For the fourth time in its 110-year history, Temple Emanuel of Greensboro, N.C., has passed a congregational resolution on a contemporary issue. Crafted by our social action committee and passed unanimously by our board, “Protecting Our Immigrant Neighbors in Guilford County” articulates Temple Emanuel’s solidarity with a population under attack.
We are convinced that our tradition calls upon us to support immigration policy that is compassionate and fair. Leviticus 25:35 states, “If your brother, being in straits, comes under your authority, and you hold him as though a resident alien, let him live by your side.”
The most frequently mentioned commandment in the Torah is the one that mandates us to be kind to the stranger. In the five books of Moses, this commandment appears 36 times! About half of these occurrences include the phrase “because you were strangers in the land of Egypt.”
From the time of the Patriarchs to the twentieth century, we Jews have understood the challenge of being immigrants. We have understood what it means to flee from persecution and to find refuge in a new land. Our memory of the Nazi Holocaust teaches us that that tragedy was twofold. Yes, the Nazis did their best to murder Jews, but the free world, including the United States and Great Britain, did not open its doors to those fleeing the Nazi death machine.
With this history fresh in our minds, we cannot stand silent while our immigrant neighbors suffer the terror and losses that our people have known in too many times and places to name. As one of the oldest and largest Jewish congregations in North Carolina, Temple Emanuel is compelled to publicly call on our citywide and regional community to protect our immigrant neighbors from intimidation, marginalization, detention, and deportation.
We are grateful that some of our public leaders have welcomed and stood in solidarity with our immigrant neighbors. We commend our City Council, which in 2014 named Greensboro the nation’s first “Stranger to Neighbor” city, recognizing the rich contribution immigrant communities make to Greensboro.
We support Mayor Nancy Vaughn for publicly emphasizing Greensboro’s status as a “safe haven” for immigrants following the issuing of the Executive Orders on Immigration.
We commend the Greensboro Police Department and the sheriff for focusing on building strong relationships with all populations in Greensboro – and resisting targeting of immigrant populations – in order to make our community as safe as it can be.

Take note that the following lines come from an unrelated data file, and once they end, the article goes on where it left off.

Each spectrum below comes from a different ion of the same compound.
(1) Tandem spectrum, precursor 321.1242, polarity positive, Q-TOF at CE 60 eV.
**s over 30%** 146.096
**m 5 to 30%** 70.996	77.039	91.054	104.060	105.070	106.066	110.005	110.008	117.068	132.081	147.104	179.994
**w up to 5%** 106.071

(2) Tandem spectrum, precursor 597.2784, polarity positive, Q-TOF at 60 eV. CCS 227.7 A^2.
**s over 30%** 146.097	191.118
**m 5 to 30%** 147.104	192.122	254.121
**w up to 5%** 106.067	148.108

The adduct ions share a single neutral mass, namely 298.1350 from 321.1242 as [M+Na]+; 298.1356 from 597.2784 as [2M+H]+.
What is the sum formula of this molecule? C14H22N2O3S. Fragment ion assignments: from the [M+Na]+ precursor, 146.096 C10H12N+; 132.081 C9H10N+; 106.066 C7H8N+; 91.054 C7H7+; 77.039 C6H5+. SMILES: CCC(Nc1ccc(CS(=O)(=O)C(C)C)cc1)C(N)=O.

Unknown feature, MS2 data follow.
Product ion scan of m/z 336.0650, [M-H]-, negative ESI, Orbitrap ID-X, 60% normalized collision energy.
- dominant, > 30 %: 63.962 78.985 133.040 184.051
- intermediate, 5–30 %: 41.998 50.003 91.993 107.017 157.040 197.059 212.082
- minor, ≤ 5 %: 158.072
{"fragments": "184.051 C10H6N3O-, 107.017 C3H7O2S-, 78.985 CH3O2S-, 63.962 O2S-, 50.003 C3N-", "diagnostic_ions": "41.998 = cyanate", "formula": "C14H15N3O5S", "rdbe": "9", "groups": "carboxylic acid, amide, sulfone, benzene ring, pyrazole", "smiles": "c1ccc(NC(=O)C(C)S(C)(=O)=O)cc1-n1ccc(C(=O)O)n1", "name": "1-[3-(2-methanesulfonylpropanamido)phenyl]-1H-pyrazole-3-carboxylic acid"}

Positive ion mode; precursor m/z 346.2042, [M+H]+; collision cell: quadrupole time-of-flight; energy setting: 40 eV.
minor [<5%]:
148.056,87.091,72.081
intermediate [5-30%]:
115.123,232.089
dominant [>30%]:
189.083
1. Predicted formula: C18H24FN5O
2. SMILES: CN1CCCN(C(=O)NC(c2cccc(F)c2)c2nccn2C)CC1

Lastly, we commend Guilford County School Board Chair Alan Duncan for reaffirming the status of our public schools as welcoming spaces for all children in our county.
In our resolution, we call on our state senators and representatives to vote down anti-immigrant bills in the General Assembly that target and punish immigrant populations and the cities that welcome them. We also urge state legislators to support House Bill 734, allowing qualifying high school graduates to pay in-state tuition at public universities, and House Bill 877, which makes our roads safer by issuing driver’s licenses to our immigrant neighbors. Finally, we call on our elected representatives in Washington to undertake comprehensive immigration reform that creates a pathway to legal status.
As a congregation, we are also taking action.
Most recently, we have held programs that educate our congregants about the 800,000 young people affected by the end of the Deferred Action for Childhood Arrivals (DACA) program. These people now face an uncertain future as Congress has until March 5 to pass a DACA fix. We have encouraged our congregants to call our Congresspeople and Senators.
Indeed, our temple’s stance of solidarity with all immigrants leads us to call attention to a troubling pattern emerging in the debate over DACA: distinguishing “good” immigrants from “bad” ones. We denounce attempts to represent the parents of DACA recipients, or immigrants who are not eligible for DACA status, as less worthy of protection and care. The arbitrary provisions of DACA itself make clear that such a distinction is absurd.
To give just one example, in order to be eligible for DACA, individuals must have been under the age of 31 as of June 15, 2012. What about those who turned 31 that day or during the prior year? Are they less worthy of DACA? More importantly, we are aware that so many of our immigrant neighbors came to the U.S. fleeing life-threatening violence and poverty. We know that faced with the decision between crossing a border and raising our children in these conditions, we would make the same brave decision they did.
We urge other communities of faith to draft resolutions that express their commitment to Greensboro’s immigrant communities, and to follow those up with actions of support. Feel free to contact us if you are ready to take this step.
We so often point to Greensboro’s vibrant diversity with pride. Now is the time to protect the communities who comprise that diversity.